Mike Ilitch was working at his pizza store in the Detroit suburbs one day when a nephew came in and asked if he could sponsor a youth hockey team. Ilitch had played defense for a couple of years on a youth team in his teens but could hardly skate. He didn't know what sponsoring a team involved. But he agreed, and when his sons heard he was buying jerseys, they decided they wanted to play too.
So Ilitch became a hockey dad. As his pizza business grew, he kept sponsoring more and more teams. In an interview in October 2003, he shared what happened next:
"Mike, I want to show you something," his wife, Marian, said.
"What's that?" he asked.
"I want you to look at the books now. You see the salary that you made?"
"You see this money over here?"
This money over here was for sponsorships.
"That was all our profit," Ilitch said in the interview. "We didn't make any money."
That was Ilitch. When he died Friday at age 87, he left a legacy as founder of Little Caesars Pizza, owner of the Detroit Red Wings, owner of the Detroit Tigers and champion of the city of Detroit because he was more than a successful businessman. He was a dreamer who cared about his teams and his community, not just his bottom line.
The son of Macedonian immigrants, Ilitch grew up on the west side of Detroit, served in the Marine Corps and played minor league baseball for the Tigers. He and his wife opened their first pizza store in suburban Garden City in 1959 and turned it into a national chain. They turned the sponsorships into the Little Caesars Amateur Hockey Program in 1968 and got wrapped up in the sport, first buying Red Wings season tickets, then a suite at Joe Louis Arena.
Video: Remembering Mike Ilitch
"When it was announced they were up for sale, we told ourselves we couldn't afford it," Ilitch said in October 2003. "But nobody made any offers for the Wings, they were so bad. So I said, 'You know what? I'm going to go over there and see what they want.' We talked, and I figured, 'You know, I might be able to swing this deal.' It was in such bad shape, the franchise, that we got it at a pretty reasonable price."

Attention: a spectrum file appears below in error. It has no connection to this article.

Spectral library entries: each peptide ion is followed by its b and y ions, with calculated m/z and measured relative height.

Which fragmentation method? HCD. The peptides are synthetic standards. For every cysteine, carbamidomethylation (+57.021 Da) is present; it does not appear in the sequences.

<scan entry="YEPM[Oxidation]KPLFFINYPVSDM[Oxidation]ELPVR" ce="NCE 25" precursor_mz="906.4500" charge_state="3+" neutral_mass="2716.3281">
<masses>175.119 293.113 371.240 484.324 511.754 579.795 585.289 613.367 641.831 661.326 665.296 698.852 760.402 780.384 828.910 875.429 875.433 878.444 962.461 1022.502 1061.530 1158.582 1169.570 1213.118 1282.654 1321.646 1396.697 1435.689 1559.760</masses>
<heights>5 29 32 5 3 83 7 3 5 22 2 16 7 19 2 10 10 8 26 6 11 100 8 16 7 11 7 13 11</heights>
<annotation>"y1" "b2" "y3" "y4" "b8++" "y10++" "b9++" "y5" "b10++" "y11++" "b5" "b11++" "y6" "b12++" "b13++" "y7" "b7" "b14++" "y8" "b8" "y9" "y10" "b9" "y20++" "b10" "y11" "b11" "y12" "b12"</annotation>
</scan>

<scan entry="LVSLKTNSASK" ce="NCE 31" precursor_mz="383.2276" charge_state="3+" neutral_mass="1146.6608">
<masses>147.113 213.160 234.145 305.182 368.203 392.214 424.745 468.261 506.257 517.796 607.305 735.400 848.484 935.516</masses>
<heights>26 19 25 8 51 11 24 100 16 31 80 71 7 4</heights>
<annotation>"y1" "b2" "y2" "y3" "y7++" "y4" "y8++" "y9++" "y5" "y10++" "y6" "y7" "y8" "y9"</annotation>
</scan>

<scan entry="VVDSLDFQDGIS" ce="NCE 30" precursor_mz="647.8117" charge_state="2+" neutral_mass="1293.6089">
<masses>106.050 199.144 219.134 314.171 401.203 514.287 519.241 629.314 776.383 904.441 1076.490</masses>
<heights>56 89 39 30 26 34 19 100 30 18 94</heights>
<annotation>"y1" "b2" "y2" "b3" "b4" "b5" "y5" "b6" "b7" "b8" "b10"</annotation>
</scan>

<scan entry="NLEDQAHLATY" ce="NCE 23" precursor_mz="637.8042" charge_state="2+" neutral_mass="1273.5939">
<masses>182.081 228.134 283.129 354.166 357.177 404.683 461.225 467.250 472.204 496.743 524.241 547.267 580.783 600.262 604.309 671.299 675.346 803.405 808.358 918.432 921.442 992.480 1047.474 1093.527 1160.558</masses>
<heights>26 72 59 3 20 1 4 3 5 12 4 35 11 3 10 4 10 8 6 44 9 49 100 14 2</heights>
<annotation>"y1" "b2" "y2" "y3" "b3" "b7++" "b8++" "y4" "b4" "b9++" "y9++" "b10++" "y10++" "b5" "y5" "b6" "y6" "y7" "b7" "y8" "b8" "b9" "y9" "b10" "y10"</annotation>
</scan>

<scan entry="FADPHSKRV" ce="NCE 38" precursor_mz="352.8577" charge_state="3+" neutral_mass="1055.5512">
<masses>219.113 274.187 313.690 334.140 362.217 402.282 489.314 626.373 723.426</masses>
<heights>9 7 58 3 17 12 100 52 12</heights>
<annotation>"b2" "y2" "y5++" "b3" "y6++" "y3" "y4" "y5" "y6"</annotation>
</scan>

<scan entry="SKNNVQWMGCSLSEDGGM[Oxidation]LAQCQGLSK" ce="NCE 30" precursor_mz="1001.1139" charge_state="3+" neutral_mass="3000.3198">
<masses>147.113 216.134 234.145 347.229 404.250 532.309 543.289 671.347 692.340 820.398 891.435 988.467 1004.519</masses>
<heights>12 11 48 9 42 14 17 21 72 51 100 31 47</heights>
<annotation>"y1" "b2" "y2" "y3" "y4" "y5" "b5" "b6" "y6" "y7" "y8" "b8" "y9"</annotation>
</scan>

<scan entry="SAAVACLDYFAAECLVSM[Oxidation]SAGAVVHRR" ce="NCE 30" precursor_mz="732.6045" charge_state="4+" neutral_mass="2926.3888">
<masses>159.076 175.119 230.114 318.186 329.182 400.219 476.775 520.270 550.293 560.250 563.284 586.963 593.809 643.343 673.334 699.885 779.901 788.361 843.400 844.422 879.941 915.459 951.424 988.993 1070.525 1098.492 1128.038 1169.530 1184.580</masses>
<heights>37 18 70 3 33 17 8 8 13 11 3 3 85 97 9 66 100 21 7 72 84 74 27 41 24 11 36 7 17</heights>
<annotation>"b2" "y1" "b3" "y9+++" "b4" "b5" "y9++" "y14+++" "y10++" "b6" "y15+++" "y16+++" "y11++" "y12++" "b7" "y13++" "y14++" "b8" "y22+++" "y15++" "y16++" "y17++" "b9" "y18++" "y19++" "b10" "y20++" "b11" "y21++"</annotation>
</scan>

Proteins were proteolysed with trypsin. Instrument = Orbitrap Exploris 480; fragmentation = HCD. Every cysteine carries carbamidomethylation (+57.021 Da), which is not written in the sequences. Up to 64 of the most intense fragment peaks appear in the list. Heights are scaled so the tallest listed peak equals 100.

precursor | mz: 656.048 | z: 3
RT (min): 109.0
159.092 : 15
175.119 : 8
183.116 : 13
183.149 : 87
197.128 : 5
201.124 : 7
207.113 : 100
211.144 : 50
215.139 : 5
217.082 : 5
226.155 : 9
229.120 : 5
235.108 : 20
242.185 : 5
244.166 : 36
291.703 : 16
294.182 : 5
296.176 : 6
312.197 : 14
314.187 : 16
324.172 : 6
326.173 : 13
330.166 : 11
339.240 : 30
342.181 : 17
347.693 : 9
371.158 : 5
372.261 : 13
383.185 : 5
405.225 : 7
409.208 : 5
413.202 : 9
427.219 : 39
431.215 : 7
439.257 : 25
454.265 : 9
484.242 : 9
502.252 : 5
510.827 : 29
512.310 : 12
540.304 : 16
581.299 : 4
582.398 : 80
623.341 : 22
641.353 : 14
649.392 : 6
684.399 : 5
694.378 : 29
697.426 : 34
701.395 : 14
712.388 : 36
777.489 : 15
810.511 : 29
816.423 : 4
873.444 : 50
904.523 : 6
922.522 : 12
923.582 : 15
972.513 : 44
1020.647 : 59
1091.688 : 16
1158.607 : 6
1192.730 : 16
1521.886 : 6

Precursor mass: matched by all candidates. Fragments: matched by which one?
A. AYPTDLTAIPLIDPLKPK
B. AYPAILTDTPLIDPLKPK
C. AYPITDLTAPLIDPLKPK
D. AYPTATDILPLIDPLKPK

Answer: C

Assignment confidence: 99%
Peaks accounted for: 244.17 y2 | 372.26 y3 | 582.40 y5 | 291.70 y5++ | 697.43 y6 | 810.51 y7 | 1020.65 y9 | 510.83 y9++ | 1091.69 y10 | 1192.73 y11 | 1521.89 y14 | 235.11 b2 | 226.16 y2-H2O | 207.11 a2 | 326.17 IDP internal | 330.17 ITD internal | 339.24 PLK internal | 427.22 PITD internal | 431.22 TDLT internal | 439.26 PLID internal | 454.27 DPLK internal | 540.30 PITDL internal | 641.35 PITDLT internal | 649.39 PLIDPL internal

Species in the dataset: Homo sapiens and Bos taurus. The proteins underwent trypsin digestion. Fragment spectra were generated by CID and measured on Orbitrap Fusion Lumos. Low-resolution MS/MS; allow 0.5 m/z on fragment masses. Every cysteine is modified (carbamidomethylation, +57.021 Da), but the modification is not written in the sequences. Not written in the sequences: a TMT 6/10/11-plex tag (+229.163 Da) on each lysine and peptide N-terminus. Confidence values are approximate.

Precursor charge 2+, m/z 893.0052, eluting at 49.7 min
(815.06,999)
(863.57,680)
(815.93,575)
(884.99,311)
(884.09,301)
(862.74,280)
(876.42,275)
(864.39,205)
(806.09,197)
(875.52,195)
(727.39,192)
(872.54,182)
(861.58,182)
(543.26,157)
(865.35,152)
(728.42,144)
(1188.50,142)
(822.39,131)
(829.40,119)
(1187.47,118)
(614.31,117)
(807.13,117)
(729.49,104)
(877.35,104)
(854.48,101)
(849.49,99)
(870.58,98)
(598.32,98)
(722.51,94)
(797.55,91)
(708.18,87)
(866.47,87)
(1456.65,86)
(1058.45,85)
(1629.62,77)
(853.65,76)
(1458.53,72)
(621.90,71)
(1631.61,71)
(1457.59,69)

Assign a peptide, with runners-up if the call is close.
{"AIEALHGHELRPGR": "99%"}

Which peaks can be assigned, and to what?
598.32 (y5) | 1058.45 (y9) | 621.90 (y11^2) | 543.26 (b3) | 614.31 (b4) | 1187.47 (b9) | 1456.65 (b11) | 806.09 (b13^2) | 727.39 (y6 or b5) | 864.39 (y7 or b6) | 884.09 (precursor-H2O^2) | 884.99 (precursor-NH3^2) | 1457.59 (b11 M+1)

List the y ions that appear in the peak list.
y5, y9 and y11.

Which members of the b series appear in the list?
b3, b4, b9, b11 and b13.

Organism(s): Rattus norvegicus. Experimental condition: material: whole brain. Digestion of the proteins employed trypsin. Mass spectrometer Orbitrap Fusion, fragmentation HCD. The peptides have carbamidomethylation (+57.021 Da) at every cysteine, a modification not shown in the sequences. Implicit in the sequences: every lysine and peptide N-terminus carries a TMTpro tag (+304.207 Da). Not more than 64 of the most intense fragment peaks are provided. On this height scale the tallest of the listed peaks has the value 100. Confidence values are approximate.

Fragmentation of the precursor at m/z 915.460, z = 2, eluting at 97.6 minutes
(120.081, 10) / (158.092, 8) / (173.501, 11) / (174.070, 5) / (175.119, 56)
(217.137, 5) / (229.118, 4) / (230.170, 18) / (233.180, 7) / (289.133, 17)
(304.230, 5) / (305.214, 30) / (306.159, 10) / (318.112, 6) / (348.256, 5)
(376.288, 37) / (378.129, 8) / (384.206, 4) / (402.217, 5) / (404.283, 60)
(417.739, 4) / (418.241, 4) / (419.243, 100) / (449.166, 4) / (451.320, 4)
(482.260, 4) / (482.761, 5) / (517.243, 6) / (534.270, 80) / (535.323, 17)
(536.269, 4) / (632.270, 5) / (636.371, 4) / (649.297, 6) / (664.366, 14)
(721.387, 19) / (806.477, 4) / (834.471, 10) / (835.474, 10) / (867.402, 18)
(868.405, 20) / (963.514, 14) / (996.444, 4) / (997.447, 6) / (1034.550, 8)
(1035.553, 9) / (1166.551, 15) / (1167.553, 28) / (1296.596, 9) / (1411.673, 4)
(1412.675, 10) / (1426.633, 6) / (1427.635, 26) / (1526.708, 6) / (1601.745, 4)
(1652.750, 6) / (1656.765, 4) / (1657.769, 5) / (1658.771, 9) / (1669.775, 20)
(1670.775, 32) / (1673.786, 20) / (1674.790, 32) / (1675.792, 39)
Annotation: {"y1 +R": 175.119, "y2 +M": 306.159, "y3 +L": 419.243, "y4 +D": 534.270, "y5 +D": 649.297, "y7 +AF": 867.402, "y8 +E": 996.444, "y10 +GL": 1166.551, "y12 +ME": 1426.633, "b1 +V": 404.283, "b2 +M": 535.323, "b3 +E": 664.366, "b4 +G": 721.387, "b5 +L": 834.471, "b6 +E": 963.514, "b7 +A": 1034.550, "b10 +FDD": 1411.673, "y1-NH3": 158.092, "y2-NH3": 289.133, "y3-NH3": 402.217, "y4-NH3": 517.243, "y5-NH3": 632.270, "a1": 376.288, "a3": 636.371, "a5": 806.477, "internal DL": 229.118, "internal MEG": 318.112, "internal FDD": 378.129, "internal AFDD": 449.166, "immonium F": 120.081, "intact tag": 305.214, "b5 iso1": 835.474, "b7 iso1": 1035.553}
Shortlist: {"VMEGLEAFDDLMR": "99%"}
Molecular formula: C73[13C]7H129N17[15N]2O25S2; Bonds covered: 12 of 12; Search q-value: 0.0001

Ilitch paid $8 million for the Red Wings in 1982. They had not won the Stanley Cup since 1955, had not made the playoffs but once since 1970, and could not draw more than a few thousand fans a game. So Ilitch hired Jimmy Devellano from the New York Islanders to be his general manager, gave away a car every game and slowly built the Red Wings into the class of the NHL.
While the Little Caesars program developed young players, some of whom made the NHL, the Red Wings won the Stanley Cup in 1997, 1998, 2002 and 2008. They have made the playoffs for 25 consecutive seasons. Joe Louis Arena has been packed consistently. Ilitch won the Lester Patrick Trophy for outstanding service to U.S. hockey in 1991 and was inducted into the Hockey Hall of Fame as a builder in 2003.
"He had incredible passion and was a fierce competitor," longtime Red Wings general manager Ken Holland said Friday. "Any decisions made for the Red Wings, it was about winning. It was never about the business. It was always, 'How do we get better? How do we improve the team?' I can't imagine there's any better owner in professional sports than Mr. Ilitch."
But hockey was only part of it, which says a lot. At a time when businesses were leaving the city or already long gone, Ilitch moved Little Caesars Pizza headquarters from suburban Farmington Hills to Detroit and renovated the Fox Theatre. He bought the Tigers, built Comerica Park and watched his baseball team make the World Series twice.
His name is on the business school at Wayne State University in Detroit. He began building Little Caesars Arena, the anchor of a mixed-used development called The District Detroit. The Red Wings will play there starting next season, and so will the Detroit Pistons, whom Ilitch lured from The Palace in suburban Auburn Hills.
Stand on Woodward Avenue in Detroit and face north. To your left is the Fox. To your right is Comerica Park. Up ahead is Little Caesars Arena and The District Detroit. Everywhere is the impact of Mike Ilitch.
Video: Nick Cotsonika on the legacy of Mike Ilitch
"When I think of Mike Ilitch, I think of a man who turned downtown Detroit into a terrific downtown," Devellano said Friday. "It was a city that struggled, in many cases was made fun of, and Mike Ilitch has probably been the leading force in restoring downtown Detroit. I think it's certainly a fabulous legacy."
Ilitch avoided the spotlight, except, say, when he would introduce his latest high-priced free agent at a press conference. But he often was at Joe Louis Arena or Comerica Park, sitting in his suite, watching games, agonizing. In the interview in October 2003, he was asked if there was anything the fans didn't understand about him that he'd like to share.
"I'd just like to tell them I'm just like they are," he said. "I mean, I'm a blue-collar guy 150 percent, and I know exactly how they feel. I felt the same way, and I still feel the same way. After all these years, I sit on my seat, and I look out there, and I look at all those people, and I say, 'You own this thing.' It never really sinks in.
"So basically you're still a fan. That's how I feel. I live and die with it, just like they do."